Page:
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It's All In the Genes: Designing and Administering a Brief Survey to Local Dairymen In Order to Gauge their Interest In Genomics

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One of the newest technologies available for agricultural use is the sequencing of the bovine genome and the identification of specific genes that would ensure favorable physical traits in the

One of the newest technologies available for agricultural use is the sequencing of the bovine genome and the identification of specific genes that would ensure favorable physical traits in the herd. An easy way for this technology to be utilized is in the milking herds of dairies, the herd has already been bred for specific traits and any change due to a genomic influence would be easily seen. Dairy cattle are commonly bred through artificial insemination, and this would be a perfect place for the genomic programs to prove themselves. In order to determine the attitudes of local dairymen toward genomics, I designed and administered a survey to gauge their opinions. The survey was given to a meeting of the United Dairymen of Arizona at their Tempe offices. The survey covered the current breeding methods used by the dairies, the desired attributes in a milking herd and a breeding program, and a place for the dairymen to give their own opinions on genomics. The results indicated that the dairymen are interested of using genomics, but they are unsure of the cost. Dairymen are often looking for new methods to increase their milk production and herd value, but are reluctant to pay a high amount. One recommendation is for these dairymen to utilize bulls that have had their genome analyzed when they are breeding their cows. This would allow the dairymen to see the effects and benefits of genomics on their herd without the dairymen having to front the large start up cost for their own genomic program.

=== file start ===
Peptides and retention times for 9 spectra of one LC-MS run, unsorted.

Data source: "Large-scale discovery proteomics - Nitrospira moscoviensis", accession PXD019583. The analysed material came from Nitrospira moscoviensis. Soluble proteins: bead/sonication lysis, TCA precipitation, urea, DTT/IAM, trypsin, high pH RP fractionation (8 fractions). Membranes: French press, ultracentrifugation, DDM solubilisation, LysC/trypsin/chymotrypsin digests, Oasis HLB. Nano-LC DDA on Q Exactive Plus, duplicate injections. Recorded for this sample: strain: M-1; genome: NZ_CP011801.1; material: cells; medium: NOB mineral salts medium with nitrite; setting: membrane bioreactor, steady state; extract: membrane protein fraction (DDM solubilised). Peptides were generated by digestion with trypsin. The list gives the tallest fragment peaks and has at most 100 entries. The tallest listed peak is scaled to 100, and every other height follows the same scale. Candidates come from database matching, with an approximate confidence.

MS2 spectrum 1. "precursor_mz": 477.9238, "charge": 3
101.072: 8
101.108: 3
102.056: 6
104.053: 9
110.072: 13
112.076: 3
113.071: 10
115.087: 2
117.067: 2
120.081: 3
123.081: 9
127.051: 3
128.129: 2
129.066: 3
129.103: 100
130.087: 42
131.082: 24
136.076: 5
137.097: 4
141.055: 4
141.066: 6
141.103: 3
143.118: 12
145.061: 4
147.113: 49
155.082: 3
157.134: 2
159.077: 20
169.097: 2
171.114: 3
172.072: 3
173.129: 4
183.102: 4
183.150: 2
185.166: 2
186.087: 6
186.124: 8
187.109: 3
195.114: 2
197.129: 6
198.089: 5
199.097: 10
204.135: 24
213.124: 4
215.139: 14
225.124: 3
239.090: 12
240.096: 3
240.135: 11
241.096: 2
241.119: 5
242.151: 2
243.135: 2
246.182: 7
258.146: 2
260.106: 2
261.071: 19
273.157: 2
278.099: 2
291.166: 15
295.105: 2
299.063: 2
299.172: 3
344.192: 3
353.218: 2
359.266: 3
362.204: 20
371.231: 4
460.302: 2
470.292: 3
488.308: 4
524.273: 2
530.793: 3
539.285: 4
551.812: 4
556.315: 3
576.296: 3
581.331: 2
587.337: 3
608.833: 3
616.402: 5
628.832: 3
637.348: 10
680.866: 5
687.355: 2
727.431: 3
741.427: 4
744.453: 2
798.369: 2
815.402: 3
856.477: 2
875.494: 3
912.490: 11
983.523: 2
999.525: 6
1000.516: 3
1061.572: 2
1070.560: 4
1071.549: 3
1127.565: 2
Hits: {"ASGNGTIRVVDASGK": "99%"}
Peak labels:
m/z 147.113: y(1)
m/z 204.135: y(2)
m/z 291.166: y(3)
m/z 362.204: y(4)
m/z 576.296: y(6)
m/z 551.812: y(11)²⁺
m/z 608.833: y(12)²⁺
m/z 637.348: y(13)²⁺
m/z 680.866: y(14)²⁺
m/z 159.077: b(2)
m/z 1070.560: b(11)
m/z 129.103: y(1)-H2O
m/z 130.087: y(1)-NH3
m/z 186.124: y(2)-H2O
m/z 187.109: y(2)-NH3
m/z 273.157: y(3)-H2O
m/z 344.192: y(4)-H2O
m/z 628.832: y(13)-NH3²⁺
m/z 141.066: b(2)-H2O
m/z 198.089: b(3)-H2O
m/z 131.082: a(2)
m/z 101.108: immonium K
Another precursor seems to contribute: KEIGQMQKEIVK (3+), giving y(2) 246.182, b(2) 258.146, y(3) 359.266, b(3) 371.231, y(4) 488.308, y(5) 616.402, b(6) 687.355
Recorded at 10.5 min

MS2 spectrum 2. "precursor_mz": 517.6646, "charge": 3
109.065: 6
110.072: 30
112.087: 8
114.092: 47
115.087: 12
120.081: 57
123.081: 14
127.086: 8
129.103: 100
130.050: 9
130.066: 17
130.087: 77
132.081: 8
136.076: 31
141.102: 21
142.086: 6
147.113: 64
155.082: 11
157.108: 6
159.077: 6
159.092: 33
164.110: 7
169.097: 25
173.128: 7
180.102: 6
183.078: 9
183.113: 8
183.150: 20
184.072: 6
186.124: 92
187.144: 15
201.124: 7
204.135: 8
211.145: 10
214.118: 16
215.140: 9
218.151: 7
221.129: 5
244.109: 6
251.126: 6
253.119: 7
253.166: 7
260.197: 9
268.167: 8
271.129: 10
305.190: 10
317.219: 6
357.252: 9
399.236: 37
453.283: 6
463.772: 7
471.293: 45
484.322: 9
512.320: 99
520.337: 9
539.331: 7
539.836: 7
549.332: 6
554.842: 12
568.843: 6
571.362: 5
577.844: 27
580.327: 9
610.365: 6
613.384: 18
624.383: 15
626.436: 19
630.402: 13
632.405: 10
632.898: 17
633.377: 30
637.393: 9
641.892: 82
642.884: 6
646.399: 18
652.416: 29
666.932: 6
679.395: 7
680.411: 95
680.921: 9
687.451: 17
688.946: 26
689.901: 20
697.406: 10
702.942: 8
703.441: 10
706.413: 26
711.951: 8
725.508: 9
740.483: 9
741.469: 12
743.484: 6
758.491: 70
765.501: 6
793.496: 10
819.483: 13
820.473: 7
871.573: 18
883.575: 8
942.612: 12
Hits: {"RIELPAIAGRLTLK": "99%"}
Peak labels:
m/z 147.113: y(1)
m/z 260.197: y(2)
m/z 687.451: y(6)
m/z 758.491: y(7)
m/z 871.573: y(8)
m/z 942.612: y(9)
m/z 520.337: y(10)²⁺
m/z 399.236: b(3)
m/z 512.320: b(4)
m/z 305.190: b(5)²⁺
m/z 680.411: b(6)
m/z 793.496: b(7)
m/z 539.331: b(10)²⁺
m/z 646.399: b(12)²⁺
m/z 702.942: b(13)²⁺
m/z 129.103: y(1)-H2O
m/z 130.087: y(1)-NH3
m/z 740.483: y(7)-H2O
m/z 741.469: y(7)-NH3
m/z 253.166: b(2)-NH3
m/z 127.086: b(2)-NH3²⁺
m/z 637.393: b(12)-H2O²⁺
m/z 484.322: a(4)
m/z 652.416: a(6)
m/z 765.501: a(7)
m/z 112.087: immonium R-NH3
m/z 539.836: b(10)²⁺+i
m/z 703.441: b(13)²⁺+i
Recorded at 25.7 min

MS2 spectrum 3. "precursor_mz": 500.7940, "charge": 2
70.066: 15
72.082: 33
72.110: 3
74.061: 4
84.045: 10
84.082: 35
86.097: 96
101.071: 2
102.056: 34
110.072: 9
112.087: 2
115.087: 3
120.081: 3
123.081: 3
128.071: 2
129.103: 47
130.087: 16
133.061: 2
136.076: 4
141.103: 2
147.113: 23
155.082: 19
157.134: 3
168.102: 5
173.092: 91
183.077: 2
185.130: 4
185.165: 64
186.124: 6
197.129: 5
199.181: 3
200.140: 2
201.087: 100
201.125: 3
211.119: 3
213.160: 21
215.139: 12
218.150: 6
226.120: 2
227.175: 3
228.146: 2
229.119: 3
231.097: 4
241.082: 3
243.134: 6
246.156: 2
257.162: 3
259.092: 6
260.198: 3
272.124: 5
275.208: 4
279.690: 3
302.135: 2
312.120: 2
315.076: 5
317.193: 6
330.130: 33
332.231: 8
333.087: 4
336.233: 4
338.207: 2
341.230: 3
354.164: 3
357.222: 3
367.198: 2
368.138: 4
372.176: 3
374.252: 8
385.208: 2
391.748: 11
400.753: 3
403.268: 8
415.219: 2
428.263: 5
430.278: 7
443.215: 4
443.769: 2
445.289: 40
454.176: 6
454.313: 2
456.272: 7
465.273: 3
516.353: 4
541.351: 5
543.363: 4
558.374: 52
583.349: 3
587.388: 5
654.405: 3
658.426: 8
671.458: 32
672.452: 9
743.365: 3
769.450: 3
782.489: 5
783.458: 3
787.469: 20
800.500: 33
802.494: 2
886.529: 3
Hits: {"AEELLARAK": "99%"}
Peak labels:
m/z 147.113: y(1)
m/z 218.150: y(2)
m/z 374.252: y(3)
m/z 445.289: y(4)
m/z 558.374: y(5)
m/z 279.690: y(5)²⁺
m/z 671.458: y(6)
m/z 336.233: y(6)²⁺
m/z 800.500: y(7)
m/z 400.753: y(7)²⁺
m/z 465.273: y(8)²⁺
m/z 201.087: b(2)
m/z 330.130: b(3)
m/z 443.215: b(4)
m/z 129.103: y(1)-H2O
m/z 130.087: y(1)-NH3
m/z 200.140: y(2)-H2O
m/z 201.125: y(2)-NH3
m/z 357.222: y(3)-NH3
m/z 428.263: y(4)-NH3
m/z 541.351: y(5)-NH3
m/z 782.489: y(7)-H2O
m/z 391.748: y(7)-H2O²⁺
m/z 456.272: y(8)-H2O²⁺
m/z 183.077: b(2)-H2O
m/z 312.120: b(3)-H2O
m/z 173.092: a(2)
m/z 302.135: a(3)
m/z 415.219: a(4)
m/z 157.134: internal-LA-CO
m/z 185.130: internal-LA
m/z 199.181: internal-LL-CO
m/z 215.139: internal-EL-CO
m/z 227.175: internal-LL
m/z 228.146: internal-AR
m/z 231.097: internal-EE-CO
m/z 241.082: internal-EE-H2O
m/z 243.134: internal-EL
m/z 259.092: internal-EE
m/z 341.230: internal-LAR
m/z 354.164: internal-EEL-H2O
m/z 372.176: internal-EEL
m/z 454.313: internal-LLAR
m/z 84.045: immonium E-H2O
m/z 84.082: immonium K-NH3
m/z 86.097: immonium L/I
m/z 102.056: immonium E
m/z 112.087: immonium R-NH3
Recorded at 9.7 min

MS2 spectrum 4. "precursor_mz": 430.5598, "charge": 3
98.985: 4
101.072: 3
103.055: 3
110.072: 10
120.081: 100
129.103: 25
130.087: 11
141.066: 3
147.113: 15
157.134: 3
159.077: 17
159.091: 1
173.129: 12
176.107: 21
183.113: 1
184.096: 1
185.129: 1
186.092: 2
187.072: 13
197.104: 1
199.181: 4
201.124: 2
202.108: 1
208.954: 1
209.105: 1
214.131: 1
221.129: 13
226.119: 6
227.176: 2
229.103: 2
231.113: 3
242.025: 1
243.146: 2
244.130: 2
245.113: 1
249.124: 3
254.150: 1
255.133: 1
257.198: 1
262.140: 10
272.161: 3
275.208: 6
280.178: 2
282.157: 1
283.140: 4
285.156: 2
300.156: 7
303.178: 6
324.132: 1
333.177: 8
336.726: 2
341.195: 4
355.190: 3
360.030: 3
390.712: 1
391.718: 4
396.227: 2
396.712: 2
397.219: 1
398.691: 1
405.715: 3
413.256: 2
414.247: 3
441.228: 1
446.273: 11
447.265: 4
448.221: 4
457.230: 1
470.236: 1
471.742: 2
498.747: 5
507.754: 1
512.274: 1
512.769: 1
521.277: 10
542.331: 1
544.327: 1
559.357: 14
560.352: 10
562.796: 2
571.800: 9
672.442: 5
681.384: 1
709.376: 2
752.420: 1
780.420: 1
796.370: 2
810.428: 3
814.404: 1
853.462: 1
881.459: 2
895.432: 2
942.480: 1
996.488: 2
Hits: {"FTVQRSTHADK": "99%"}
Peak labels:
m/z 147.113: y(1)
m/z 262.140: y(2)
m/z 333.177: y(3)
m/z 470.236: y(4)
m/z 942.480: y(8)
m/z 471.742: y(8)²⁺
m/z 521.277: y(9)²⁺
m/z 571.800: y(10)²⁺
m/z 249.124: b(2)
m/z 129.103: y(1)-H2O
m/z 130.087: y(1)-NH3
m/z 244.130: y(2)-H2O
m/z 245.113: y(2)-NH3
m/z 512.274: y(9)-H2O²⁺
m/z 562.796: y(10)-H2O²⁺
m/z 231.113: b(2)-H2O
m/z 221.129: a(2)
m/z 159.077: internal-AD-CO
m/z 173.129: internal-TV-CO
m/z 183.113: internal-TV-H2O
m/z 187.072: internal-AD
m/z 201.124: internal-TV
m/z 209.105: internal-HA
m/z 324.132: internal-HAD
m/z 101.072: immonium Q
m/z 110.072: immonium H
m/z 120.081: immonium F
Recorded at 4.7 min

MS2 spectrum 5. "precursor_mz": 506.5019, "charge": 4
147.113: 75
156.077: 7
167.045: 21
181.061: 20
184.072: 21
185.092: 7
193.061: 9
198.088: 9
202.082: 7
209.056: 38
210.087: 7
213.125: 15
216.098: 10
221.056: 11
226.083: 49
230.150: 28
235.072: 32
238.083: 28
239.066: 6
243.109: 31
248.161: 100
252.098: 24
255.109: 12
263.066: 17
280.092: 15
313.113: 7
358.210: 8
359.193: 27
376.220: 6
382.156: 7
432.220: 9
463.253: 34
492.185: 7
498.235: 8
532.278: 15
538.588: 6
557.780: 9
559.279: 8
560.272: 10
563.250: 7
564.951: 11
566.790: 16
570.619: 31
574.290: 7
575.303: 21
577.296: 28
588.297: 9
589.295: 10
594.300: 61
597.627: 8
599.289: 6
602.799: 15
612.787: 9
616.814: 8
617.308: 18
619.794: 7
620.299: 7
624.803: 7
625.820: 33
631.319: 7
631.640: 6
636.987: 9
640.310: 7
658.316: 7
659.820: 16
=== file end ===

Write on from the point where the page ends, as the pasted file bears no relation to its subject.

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  • 2016-05

Prevention of Type 1 Diabetes: Review and Recommendations for Icelandic Dairy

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The aim of this paper is to investigate the B-casein fractions in Scandinavian and Icelandic milk for evidence to either support or refute the claim that the A1 variant of

The aim of this paper is to investigate the B-casein fractions in Scandinavian and Icelandic milk for evidence to either support or refute the claim that the A1 variant of B-casein is diabetogenic in adolescent populations. Based on the theory that differences in milk protein composition explain a lower incidence of Type 1 Diabetes (T1D) in Iceland when compared to surrounding Nordic countries, an informative poster was created so that a more educated decision can be made by those wishing to take preventative measures against the incidence of the disease. This paper includes a basic background behind the epidemiology of T1D and the Nordic Nutrition Recommendations. Next, comparison between milk protein composition and consumption in Iceland against the other Nordic countries is performed through an in-depth literature review. The review was conducted using PubMed databases until December of 2018. Key findings of this investigation raise concerns regarding the decision between optimizing milk producing rates or breeding for milk devoid of diabetogenic proteins. The current literature on the impact of cattle genetics on the protein composition of milk sheds light on the safety of Icelandic dairy and the resulting health of their population. Icelandic dairy has been evidenced to contain lower levels of A1 b-casein and is considered less diabetogenic. For these reasons, this author would recommend the consumption of Icelandic dairy products over those from other regions.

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  • 2020-05